With exhibitions, events, residencies and focus groups, Square Peg at Artlink is giving a diverse group of artists the opportunity to shine during Hull’s year as UK City of Culture 2017.

What would an arts programme look like from the perspective of disabled artists? That’s what Square Peg sets out to discover, Artlink’s disability and diversity arts programme supported by Hull UK City of Culture 2017 and backed by its Principal Partner, Spirit of 2012.

This year-long programme of exhibitions, interventions and other events is tackling the stigma around disability arts, revisiting (and building on) Artlink’s roots as an arts centre dedicated to access for all. So far it’s created a whole host of opportunities, allowing disabled artists to exhibit and promote their work and giving audiences with disabilities the opportunity to have their voices heard.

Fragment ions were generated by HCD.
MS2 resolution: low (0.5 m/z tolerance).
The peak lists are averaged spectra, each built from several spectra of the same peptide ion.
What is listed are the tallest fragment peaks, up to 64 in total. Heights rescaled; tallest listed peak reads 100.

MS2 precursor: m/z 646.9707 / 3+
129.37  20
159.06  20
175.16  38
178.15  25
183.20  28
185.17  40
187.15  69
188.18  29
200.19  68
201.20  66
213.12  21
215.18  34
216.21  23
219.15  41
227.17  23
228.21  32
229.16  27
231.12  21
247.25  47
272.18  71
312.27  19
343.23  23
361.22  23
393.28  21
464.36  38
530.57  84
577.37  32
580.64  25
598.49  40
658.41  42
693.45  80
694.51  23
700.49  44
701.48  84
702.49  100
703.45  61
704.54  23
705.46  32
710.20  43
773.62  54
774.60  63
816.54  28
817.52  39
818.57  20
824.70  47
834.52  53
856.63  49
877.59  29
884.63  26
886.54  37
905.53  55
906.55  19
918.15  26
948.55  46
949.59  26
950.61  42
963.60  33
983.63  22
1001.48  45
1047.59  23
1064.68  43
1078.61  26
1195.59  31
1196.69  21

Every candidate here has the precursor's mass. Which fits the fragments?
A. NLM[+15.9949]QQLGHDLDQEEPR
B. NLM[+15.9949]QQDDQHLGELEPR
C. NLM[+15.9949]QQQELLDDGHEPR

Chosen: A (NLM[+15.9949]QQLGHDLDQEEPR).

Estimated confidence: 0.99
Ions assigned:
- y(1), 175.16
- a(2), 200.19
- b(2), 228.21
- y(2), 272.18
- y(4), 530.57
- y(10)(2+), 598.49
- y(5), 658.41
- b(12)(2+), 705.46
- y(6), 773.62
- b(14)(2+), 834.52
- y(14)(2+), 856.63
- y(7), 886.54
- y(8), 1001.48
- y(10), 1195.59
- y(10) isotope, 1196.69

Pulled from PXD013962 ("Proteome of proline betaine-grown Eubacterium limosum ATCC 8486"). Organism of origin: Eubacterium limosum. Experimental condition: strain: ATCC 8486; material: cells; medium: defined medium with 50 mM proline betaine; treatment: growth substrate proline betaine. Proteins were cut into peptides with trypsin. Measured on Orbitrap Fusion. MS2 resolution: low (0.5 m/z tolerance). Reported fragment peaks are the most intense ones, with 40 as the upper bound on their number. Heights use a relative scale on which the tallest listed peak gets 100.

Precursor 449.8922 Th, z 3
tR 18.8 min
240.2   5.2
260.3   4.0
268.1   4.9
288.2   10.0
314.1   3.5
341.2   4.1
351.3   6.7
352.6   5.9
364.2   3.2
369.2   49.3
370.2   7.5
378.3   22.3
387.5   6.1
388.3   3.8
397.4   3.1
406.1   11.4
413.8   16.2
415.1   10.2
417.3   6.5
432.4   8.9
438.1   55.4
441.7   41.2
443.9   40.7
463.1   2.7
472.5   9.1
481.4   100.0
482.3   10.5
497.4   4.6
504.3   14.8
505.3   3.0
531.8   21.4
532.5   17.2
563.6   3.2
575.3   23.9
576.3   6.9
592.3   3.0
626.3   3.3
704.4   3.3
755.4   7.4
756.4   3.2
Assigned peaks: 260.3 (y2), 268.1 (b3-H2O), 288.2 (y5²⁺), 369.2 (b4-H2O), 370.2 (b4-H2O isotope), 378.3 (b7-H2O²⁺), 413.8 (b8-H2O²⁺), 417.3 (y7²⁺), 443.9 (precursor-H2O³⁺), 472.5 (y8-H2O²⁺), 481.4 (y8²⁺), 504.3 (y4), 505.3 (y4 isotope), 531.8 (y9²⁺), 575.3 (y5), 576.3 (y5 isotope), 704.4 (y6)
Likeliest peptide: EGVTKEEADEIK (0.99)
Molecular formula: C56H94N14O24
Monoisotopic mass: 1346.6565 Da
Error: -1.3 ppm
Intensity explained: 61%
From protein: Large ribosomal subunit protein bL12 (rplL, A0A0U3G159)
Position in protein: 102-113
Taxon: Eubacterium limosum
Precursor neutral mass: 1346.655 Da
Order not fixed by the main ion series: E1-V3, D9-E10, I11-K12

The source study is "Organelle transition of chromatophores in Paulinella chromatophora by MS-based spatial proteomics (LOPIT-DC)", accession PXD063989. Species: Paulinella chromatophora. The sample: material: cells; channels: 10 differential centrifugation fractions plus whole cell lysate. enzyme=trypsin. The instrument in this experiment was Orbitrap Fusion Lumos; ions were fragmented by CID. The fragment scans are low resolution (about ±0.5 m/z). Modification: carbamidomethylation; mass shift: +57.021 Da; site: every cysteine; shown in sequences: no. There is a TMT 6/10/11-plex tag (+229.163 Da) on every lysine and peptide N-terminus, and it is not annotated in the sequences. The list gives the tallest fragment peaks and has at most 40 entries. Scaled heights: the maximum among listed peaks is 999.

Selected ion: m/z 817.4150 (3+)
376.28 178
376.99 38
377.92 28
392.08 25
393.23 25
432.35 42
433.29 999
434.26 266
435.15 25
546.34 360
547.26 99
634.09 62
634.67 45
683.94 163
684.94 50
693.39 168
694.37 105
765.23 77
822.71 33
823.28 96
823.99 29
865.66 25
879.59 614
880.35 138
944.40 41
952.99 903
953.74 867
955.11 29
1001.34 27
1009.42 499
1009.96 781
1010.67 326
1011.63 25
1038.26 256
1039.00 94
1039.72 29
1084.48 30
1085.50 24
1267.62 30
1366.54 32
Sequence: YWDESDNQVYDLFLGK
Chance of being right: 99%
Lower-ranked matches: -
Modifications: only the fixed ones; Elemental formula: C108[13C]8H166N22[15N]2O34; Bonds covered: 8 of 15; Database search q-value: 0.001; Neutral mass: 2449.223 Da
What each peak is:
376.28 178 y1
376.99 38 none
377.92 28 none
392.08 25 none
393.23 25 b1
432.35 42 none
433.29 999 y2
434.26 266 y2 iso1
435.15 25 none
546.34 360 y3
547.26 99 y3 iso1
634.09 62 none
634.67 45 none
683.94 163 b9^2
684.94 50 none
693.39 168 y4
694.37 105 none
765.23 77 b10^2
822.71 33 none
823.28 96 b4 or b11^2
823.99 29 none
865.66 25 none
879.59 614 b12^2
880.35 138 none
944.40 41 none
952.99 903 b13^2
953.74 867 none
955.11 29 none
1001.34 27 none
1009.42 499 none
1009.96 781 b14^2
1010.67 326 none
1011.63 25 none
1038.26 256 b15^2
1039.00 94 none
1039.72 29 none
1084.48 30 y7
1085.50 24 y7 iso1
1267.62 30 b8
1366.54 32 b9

Above all else, Square Peg is raising awareness of the barriers that disabled people face. The project aims to bring people together, creating a better understanding of what it is to be from a diverse community.

For audiences as well as artists, accessing the arts can be problematic. Finding out what’s on or applying for opportunities to share your work can become huge barriers, creating a world where disabled artists and audiences are separate from the mainstream. Square Peg is trying to address this imbalance, creating opportunities that are wholly accessible and open specifically to disabled artists.

Rachel Elm, manager of Square Peg, explains that: “What we’re trying to do is fulfil that need for disabled artists to have opportunities available to them.”

And Square Peg is certainly doing that. First-rate exhibitions like the Adam Reynolds Memorial Bursay: Shortlist, Oliver MacDonald’s Dog Basket Baboon and Anita Corbin’s Visible Girls: Revisited are proving that high-quality, inclusive arts are achievable and popular with audiences.

“We want to try and impact the delivery of other arts organisations and hopefully have an impact on the city as a whole,” Rachel says.

The Disability Arts Network, an initiative already run by Artlink, is feeding into Square Peg, bringing together service users, disability organisations, disabled artists and the wider community to consult on how to make events accessible.